Wharton | San Francisco Student Transitions from Flying Air Force Drones to Banking

Ryan Nelson always wanted to get an MBA as part of his normal career progression within the Air Force. An MBA seemed like a natural fit given the Air Force’s requirement for a graduate degree and his interest in business. However, due to extenuating circumstances, Nelson’s plans for business school became a top priority sooner than he expected.

After completing pilot training, he was working as a flight instructor when he learned that he needed to assume control of his late father’s real-estate development business. The Air Force was very supportive, allowing him to transfer to Las Vegas where he could fulfill his commitment to the Air Force and run the company in his free time. While Nelson enjoyed working in the business world, he found he was lacking the skills needed to be successful in running a business.

So he began evaluating MBA programs and found that Wharton offered an executive format. Even better was that its location in San Francisco only required a 1.5-hour flight every other weekend.

Now a first-year Wharton EMBA student, Nelson is still an Air Force pilot and spends most of his working hours flying drones in Afghanistan from ground control stations in Las Vegas to conduct intelligence, surveillance, and reconnaissance missions. He also continues to be involved in the family business, although he recently sold the family’s ownership interest in the largest project in order to focus on other opportunities.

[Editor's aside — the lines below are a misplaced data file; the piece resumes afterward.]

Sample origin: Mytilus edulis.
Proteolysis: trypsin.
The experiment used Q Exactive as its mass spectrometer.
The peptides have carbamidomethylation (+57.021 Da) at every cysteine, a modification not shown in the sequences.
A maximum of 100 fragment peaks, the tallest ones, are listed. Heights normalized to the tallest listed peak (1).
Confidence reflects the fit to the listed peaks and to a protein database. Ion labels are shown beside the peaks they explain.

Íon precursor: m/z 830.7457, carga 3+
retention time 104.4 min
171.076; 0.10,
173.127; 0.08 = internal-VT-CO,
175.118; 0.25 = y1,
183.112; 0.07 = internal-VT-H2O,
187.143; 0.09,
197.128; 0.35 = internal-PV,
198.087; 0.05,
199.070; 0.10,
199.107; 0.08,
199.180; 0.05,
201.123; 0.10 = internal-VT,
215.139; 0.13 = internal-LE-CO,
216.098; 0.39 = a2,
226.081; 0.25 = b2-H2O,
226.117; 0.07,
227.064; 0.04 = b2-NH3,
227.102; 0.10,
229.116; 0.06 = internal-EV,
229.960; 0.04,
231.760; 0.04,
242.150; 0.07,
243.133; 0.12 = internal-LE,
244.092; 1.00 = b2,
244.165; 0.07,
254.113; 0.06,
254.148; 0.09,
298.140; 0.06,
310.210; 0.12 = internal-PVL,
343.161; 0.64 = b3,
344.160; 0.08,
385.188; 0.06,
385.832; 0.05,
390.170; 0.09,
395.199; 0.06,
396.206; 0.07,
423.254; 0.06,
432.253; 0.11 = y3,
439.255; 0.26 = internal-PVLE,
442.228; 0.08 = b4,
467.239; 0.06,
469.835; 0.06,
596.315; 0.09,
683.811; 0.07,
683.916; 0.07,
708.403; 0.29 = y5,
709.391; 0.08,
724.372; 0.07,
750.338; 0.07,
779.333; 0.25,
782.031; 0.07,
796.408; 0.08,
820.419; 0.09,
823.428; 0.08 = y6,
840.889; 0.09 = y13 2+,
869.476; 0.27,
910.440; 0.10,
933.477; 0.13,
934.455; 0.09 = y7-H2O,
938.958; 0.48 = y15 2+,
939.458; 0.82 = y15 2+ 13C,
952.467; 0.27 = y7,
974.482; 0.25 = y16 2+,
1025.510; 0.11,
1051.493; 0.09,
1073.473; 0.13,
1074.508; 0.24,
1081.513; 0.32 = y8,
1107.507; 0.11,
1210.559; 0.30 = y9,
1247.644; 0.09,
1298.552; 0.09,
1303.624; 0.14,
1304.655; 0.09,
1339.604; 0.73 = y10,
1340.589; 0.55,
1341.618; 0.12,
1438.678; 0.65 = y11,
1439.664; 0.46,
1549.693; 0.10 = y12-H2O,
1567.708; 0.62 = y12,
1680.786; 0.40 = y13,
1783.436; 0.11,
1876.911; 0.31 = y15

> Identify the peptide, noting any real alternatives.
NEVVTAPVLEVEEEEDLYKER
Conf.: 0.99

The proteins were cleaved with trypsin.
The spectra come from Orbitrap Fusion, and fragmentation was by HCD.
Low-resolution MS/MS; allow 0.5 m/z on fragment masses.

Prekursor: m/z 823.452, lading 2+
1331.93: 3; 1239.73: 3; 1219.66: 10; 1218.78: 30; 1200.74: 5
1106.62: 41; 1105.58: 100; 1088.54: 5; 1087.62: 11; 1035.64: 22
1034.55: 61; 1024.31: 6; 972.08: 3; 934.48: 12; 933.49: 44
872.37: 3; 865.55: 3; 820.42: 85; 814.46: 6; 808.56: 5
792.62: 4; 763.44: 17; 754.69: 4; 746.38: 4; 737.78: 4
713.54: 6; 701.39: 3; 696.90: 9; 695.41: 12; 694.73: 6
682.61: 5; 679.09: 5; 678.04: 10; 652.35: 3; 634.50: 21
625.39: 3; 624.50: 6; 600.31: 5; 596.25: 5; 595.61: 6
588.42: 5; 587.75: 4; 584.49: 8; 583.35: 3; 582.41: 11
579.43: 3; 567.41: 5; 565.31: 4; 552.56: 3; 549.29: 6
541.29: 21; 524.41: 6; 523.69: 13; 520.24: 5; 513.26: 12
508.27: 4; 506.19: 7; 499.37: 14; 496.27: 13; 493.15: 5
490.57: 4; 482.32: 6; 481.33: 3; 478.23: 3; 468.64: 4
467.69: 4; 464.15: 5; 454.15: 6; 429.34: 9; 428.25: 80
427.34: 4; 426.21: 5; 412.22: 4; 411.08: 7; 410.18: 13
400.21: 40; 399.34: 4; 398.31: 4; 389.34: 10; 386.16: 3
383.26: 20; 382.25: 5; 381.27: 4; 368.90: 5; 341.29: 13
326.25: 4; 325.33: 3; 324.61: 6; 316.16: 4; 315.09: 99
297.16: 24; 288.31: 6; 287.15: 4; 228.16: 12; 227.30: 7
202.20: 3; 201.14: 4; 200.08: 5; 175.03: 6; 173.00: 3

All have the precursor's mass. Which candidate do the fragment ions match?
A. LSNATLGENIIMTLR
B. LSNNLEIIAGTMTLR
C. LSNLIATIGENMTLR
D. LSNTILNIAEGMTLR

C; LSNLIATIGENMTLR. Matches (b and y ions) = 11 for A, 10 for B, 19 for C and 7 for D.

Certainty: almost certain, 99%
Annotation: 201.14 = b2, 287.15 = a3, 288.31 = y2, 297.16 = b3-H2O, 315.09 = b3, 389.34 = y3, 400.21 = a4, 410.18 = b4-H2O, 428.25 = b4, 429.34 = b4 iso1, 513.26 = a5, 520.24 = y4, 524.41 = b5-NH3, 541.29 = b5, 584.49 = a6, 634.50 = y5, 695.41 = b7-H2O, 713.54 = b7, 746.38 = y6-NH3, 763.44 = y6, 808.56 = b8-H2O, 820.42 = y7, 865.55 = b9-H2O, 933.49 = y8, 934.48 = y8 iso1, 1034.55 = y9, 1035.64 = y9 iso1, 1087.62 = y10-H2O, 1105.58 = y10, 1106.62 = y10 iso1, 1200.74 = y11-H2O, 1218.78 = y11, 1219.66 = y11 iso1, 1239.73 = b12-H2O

“I’m interested in banking and thought that perhaps I’d end up on the private wealth side, but after having been at Wharton, I’m finding more areas that I’m interested in such as investment banking,” he says.

The biggest challenge, he notes, is juggling everything. “This is the first time that most of my classmates and I have had more on our plate than we can possibly handle and it’s neat to see ourselves rise to the occasion. For me, this often means having to prioritize what is feasible and not feasible. Fortunately, I have a supportive wife and kids who understand my busy schedule.”

Nelson adds, “There is no way I could make the transition from Air Force pilot to investment banker without my Wharton education. It sounds cliché, but Wharton has been life changing in every sense. From the alumni and student network to the confidence you gain from classes to time management skills, it’s been incredibly valuable.”